Do trailer owners need to upgrade to current laws? - Fiberglass RV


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Old 06-26-2007, 06:26 PM   #1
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The question was raised whether owners of older trailers (in my case a 2002 Casita) need to research all State and Federal Laws pertaining to the manufacture of new trailers and to retrofit with currently required equipment.

My 2002 does NOT have a Break-Away switch for the brakes, and all new trailers having brakes must have such switches (capable to keeping the brakes locked for at least 15 continuous minutes).

One site said that one is liable to both Federal and State Motor Vehicle fines and punishment for not having such a switch.

Have all of you modified your trailers to 2007 standards, or are we "grandfathered" as of the date of manufacture of our trailers?

Thanks,
Bob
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Old 06-26-2007, 06:35 PM   #2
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Hi Bob
I installed a breakaway switch on my previous 17ft Boler.I wasn't concerned so much about the law as i wanted to be more safe when on roads.The cost was minimal.
I can't speak for any laws in the USA.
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Old 06-26-2007, 06:59 PM   #3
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Hi Bob
I installed a breakaway switch on my previous 17ft Boler.[b]I wasn't concerned so much about the law as i wanted to be more safe when on roads.The cost was minimal.
I can't speak for any laws in the USA.
One of our Casita guys just had his break-away cable snag activating his brakes w/ one wheel on pavement, and one off. It rolled the entire rig multiple times.

Fortunately, there were no serious injuries despite the TV occupants needing to be cut out of their full sized pickup. The Casita stayed hitched for the entire ride, but stayed together remarkably well, BTW.

In some cases, the brakes can CAUSE the accident.

Bob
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Old 06-26-2007, 07:13 PM   #4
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Quote:
One of our Casita guys just had his break-away cable snag activating his brakes w/ one wheel on pavement, and one off. It rolled the entire rig multiple times.

Fortunately, there were no serious injuries despite the TV occupants needing to be cut out of their full sized pickup. The Casita stayed hitched for the entire ride, but stayed together remarkably well, BTW.

In some cases, the brakes can CAUSE the accident.
Bob
Yes i know about that accident.
I guess to do some form of comparison,i would look at seat belts. With belts on you would have a better chance of living BUT there are time when they could cause you great harm. More lives saved with seat belts than with out them.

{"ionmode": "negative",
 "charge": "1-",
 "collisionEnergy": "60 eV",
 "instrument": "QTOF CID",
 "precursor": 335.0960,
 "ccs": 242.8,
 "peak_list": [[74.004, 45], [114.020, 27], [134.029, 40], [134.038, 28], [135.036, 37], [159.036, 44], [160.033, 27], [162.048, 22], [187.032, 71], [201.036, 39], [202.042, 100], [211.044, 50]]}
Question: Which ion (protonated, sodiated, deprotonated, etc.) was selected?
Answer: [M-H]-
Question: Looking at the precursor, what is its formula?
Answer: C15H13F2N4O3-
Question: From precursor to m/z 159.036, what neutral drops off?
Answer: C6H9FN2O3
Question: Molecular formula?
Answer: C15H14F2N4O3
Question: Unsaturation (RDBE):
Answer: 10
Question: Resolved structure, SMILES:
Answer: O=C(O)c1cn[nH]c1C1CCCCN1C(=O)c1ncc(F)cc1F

I would think breakaway switches would fall into a similar situation.

PS:
I am no expert.This is just my opinion.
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Old 06-26-2007, 07:25 PM   #5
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Break away switches are all of 15 bucks here in the US.

They are not complicated to install.

In California, yes, even if the trailer is old, you still have to get one, if it has brakes. I was amazed my 99 did not have one when I bought it, and it was licensed!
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Old 06-26-2007, 07:30 PM   #6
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In California the law is:
“Breakaway switches are also required for any trailer having a gross weight of 1500 lbs. or more and manufactured after December 31, 1955.”

http://www.dmv.ca.gov/pubs/dl648/dl648pt12.htm
Scroll down to Hitch Adjustment and read through the section.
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Old 06-26-2007, 07:42 PM   #7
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Mike has nailed the California situation.

In more general terms, the requirements for new vehicles and vehicles operated on the road are often quite separate. In Canada, new vehicles must meet Canadian Motor Vehicle Safety Standards to be legal for sale - a federal regulation. What actually operates on the roads, on the other hand, is governed by provincial regulations. The provincial regs (like state regs) are much less specific, and may not require equipment which is required by the federal laws on new vehicles.

It is common for newly required equipment to be specifically not required on vehicles built before the date that the new vehicle requirement came into effect. The California breakaway switch is an example; for motor vehicles, features such as high-level brake lights (CHMSTL) and - in Canada - daytime running lights fall into this category.

I'm not aware of any requirement applying to trailers here in Alberta which is missing from my 1979 Boler's original equipment. But it had a breakaway switch stock, even then.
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Old 06-27-2007, 08:44 AM   #8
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Casita didn't used to put them on because the posted dry weight was less than the 3,000# (?) requirement in the state of Texas. I think they finally realized that most, if not all, of the loaded 17s were exceeding that so it became standard equipement. Aside from the safety issue, when you consider it is the law in many states and provinces for trailers that weight much less, then it's a good thing to have.

I purchased one for my 16', but it's still not attached.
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